Digital Numbers to TOA Radiance
When you open a satellite image in a software package, the initial value you see in each pixel is called a Digital Number (DN), which is equivalent to the code (‘119’) in the example above. While the DNs are sufficient to produce a nice visualization of the image, if you want to treat the image as a series of radiometric measurements you need to convert it into a physical quantity (like the 173cm that was the height of the person measured in that example). In remote sensing, the translation of a Digital Number value into a radiance measurement is really a two-step process. In passive optical remote sensing, the calibration of the sensor has resulted in a known relationship between the radiance that the sensor is exposed to, and the voltage generated by the radiation, and quantization has then been used to encode the measure voltage as a Digital Number. To convert this Digital Number (DN) to radiance thus in theory requires first a conversion to voltage and then a conversion to radiance. Luckily it is easy to do these two conversions at the same time. We will look at how this is done for Landsat data as an example, but the same principle is relevant to data from all other passive optical satellite sensors.
Landsat metadata contain radiometric calibration coefficients (Figure 20) that allow you to directly convert DN values to Top-of-Atmosphere (TOA) radiance. The coefficients contain a ‘multiplication’ term and an ‘addition’ term, each of which is unique to each band, and they are used like this: Lλ=multλ*DN+addλ,where L is the radiance and λ, the common notation for wavelength, indicates a given band.
In order to produce a raster data layer in which each cell value is a measure of TOA radiance, you can therefore use the ‘Raster Calculator’ available in all GIS / remote sensing software, and some software packages even have dedicated ‘Landsat radiometric calibration’ tools that find the relevant information in the metadata and apply it for you.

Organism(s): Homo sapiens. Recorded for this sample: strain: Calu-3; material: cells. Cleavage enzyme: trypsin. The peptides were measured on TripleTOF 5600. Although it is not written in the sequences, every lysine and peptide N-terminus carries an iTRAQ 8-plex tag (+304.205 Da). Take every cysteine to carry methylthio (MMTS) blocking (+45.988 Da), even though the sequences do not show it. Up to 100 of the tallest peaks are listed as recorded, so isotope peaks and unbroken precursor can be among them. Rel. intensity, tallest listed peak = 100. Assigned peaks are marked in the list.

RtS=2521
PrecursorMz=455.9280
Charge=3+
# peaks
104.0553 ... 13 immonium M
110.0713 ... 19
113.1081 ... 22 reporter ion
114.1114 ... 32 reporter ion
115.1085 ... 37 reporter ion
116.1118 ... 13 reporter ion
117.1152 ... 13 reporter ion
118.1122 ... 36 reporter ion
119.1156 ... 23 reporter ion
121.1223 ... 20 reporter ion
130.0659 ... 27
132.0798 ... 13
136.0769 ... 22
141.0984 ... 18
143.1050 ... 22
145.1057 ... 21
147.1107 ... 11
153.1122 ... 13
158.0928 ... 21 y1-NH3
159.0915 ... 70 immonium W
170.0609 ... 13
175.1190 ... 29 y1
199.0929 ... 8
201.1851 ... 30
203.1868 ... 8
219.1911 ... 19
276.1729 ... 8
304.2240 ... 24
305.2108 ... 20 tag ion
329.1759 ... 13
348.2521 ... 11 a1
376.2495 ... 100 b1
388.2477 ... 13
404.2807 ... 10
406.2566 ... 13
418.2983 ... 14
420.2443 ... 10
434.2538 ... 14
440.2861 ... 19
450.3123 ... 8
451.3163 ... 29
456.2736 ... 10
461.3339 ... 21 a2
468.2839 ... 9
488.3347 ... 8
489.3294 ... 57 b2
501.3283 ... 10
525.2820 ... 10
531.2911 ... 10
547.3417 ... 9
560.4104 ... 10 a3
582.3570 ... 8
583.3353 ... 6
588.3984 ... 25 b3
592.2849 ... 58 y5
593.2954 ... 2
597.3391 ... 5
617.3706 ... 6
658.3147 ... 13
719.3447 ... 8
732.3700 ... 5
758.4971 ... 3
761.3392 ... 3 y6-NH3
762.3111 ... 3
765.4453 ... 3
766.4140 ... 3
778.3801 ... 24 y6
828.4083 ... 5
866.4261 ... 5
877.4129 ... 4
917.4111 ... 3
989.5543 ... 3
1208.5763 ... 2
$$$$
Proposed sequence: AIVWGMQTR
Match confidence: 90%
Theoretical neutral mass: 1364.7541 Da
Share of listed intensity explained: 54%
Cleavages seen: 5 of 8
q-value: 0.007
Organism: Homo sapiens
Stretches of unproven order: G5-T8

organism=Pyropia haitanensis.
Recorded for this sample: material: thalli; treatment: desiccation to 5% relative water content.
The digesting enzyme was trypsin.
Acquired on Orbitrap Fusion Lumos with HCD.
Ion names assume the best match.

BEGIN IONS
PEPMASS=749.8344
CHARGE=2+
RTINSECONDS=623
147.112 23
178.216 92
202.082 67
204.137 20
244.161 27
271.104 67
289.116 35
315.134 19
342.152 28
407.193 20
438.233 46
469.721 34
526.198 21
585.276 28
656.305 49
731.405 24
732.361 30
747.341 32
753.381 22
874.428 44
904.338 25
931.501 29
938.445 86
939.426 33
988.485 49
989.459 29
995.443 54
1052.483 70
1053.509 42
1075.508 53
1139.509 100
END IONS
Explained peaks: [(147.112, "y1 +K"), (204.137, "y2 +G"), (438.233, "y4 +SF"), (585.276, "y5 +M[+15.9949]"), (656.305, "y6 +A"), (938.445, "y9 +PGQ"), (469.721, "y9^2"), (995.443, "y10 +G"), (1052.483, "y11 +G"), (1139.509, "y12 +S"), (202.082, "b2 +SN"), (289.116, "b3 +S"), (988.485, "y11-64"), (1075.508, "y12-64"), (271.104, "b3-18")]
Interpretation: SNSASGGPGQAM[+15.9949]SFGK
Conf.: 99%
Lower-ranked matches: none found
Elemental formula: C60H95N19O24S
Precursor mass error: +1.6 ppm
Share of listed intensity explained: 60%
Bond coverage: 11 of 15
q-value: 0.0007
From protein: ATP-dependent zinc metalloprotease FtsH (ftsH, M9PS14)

Digital Numbers to TOA Reflectance
Converting DN values to a measure of radiance is an important step toward using remote sensing data in a quantitative way – in which the values in each cell have an actual physical meaning. However, there is one principal problem with radiance measurements: The radiance coming from an area depends both on the physical characteristics of that area, such as what is on the surface, but it also depends on the amount of radiation incident on that area. It is easy to confirm this with a single experiment: Move to a light switch near you, make sure it is on, and focus your gaze on a wall. Note how bright it is (a rough human approximation of the amount of radiance coming from it). Now turn off the light, and note whether the wall got darker or lighter. It got darker, of course, which means that there is now less radiance coming from it. And this happens although the wall itself did not change at all! In the remote sensing context, radiance measurements are therefore rarely used directly, but are typically used as a step toward a radiometric quantity that is more closely linked to the surface it is coming from: reflectance. For isotropic radiation, the reflectance (R) of a given area is the ratio of outgoing vs. incoming radiance, also often expressed on the basis of exitance (E) and irradiance (I):